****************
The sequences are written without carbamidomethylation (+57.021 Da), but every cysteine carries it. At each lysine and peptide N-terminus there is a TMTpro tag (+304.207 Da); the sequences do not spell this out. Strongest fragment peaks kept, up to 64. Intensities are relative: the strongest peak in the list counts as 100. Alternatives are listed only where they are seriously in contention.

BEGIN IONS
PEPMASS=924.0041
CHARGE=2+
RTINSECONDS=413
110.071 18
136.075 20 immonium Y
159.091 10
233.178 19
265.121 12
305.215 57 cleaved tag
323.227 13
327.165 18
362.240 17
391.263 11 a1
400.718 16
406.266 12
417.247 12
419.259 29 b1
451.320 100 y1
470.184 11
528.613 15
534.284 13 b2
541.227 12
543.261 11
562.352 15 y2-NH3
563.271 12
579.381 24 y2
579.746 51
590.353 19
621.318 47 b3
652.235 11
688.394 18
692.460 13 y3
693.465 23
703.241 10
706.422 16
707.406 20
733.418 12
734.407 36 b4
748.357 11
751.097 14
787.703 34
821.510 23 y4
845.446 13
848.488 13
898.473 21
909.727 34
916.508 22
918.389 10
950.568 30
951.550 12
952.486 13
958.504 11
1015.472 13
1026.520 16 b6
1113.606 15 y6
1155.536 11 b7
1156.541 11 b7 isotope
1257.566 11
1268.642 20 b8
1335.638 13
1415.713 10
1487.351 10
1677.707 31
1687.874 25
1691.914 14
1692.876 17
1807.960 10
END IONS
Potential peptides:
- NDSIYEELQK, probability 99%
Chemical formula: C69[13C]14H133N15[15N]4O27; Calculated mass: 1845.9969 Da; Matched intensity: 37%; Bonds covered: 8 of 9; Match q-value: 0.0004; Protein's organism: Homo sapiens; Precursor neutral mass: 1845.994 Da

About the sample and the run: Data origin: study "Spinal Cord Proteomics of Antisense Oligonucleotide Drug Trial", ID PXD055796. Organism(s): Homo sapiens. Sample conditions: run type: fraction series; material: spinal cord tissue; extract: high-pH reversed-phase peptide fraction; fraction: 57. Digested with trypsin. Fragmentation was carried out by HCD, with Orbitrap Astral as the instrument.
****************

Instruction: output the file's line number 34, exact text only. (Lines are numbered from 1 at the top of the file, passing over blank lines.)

692.460 13 y3